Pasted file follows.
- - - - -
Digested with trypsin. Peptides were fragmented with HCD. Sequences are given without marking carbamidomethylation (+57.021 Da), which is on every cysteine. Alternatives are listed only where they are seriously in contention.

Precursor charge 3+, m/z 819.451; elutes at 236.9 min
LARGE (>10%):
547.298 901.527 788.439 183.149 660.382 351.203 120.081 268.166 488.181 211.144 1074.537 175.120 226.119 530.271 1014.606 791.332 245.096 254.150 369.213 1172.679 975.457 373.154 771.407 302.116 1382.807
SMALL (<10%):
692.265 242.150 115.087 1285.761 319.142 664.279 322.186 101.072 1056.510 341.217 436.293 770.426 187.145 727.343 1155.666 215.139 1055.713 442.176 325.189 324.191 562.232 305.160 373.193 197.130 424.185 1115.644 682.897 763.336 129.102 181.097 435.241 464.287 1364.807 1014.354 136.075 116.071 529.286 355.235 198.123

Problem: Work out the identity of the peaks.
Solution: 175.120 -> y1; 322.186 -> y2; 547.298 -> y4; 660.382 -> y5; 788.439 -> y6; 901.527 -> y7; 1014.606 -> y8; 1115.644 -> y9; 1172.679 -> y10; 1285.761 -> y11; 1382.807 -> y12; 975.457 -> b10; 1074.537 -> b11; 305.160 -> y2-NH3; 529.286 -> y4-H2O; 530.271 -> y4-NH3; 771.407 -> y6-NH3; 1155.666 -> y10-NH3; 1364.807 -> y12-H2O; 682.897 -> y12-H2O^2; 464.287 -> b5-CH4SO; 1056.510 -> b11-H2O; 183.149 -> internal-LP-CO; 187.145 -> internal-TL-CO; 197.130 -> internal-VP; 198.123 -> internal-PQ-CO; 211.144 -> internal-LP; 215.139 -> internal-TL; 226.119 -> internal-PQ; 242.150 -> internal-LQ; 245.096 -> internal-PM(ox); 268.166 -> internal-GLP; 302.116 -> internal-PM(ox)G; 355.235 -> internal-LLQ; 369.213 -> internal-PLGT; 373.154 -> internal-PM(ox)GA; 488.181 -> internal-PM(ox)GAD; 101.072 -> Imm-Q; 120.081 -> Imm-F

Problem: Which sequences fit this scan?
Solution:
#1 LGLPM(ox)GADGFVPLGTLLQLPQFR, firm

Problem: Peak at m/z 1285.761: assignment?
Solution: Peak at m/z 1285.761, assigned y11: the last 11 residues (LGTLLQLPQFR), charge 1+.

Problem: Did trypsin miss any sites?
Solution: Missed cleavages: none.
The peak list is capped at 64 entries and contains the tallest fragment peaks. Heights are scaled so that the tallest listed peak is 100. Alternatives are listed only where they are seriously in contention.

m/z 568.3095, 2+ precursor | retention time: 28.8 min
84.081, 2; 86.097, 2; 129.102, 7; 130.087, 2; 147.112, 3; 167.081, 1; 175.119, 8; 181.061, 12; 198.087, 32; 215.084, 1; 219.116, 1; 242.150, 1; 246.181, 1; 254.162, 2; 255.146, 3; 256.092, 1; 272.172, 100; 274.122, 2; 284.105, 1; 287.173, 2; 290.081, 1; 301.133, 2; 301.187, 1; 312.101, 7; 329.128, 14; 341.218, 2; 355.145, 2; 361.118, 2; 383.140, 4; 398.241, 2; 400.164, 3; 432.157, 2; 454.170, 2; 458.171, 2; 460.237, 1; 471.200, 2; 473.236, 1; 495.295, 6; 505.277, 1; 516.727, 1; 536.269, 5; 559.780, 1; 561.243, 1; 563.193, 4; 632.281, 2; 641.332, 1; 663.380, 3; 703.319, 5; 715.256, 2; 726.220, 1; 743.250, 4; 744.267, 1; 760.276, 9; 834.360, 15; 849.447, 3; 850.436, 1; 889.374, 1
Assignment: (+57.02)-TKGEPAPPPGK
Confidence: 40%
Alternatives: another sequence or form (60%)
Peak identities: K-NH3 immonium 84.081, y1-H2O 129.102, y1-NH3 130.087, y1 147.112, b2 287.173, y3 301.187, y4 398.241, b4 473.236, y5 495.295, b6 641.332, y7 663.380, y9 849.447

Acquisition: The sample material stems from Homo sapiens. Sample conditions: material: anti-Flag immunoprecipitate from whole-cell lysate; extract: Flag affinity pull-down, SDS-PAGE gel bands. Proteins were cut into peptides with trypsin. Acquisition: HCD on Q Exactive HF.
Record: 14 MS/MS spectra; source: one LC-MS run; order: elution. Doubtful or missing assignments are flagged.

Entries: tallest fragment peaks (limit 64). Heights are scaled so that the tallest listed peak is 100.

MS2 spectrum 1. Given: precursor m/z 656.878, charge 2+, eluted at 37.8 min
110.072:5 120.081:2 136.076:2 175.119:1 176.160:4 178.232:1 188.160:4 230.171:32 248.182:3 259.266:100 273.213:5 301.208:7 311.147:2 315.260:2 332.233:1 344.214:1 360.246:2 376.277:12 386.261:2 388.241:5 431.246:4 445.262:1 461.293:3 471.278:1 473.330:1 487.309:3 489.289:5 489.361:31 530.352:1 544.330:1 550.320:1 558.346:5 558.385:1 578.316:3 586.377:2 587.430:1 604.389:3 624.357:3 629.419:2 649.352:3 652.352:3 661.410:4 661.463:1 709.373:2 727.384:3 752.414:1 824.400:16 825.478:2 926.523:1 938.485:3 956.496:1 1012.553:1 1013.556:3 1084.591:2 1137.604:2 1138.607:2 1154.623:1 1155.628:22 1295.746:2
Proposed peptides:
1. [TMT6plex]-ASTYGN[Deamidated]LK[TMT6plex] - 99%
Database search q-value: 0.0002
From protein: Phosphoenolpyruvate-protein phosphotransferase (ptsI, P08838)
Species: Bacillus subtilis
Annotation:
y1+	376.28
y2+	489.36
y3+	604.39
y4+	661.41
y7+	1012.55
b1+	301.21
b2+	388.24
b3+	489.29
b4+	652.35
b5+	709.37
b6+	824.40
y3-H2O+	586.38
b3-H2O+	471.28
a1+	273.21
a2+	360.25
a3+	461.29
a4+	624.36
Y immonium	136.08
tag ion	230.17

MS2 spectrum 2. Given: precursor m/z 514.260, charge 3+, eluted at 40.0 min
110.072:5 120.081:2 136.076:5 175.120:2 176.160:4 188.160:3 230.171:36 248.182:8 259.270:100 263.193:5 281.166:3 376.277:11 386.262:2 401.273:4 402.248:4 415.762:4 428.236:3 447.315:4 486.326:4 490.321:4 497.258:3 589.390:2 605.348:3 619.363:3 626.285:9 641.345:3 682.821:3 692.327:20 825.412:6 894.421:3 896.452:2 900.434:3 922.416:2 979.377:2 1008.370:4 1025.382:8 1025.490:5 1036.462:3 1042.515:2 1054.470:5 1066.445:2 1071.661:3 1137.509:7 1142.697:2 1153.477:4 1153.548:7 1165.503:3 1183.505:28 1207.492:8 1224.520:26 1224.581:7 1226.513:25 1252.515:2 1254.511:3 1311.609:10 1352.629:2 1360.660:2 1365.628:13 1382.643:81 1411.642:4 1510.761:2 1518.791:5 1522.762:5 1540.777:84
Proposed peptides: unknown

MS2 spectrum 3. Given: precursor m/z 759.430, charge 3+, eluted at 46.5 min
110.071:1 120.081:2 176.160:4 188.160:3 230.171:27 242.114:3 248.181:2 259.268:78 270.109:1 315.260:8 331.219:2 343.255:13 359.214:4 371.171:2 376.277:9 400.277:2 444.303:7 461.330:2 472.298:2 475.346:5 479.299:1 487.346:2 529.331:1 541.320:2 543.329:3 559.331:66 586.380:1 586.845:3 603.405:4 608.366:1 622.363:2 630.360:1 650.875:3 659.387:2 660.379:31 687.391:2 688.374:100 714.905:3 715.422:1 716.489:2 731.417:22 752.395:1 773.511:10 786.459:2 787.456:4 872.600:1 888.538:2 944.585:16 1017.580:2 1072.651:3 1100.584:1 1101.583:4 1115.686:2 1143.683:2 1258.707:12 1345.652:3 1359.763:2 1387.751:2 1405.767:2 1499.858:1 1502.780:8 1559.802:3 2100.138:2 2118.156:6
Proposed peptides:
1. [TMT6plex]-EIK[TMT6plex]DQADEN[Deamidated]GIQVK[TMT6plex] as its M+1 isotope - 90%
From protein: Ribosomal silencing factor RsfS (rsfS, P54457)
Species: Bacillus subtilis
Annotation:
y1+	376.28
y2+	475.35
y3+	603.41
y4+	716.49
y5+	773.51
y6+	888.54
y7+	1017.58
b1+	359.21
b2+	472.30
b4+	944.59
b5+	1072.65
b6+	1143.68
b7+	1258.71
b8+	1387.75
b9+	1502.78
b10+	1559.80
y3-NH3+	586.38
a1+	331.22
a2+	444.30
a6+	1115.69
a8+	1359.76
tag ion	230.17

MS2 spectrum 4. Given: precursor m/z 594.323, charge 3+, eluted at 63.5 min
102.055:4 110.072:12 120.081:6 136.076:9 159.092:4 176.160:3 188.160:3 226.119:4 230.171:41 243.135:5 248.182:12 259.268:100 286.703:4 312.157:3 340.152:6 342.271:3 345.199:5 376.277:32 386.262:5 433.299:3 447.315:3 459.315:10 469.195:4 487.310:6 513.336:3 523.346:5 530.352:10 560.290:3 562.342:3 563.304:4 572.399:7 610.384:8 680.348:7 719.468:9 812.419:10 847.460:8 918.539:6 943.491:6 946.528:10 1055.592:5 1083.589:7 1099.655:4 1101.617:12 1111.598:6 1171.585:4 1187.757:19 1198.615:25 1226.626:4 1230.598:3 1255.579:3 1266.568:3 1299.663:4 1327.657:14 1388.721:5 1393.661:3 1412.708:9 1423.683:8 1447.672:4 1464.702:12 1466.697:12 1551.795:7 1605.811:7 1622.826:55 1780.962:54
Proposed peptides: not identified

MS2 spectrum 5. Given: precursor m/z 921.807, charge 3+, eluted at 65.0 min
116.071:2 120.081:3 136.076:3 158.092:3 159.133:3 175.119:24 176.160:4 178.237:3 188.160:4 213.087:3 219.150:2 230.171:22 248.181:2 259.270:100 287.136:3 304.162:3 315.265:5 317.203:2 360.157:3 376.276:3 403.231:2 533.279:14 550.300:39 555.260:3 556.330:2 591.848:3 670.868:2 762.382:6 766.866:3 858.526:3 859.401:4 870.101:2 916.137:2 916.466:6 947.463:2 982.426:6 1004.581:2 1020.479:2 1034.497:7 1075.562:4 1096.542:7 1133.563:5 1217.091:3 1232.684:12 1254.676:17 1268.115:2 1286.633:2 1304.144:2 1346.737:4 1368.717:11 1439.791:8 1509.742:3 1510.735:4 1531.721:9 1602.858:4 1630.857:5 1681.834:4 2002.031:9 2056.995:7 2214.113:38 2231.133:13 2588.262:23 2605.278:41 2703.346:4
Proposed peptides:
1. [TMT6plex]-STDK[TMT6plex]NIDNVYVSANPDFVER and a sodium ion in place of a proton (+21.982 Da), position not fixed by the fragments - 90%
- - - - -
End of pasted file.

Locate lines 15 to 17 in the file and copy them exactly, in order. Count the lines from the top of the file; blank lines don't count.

Solution: Missed cleavages: none.
The peak list is capped at 64 entries and contains the tallest fragment peaks. Heights are scaled so that the tallest listed peak is 100. Alternatives are listed only where they are seriously in contention.

m/z 568.3095, 2+ precursor | retention time: 28.8 min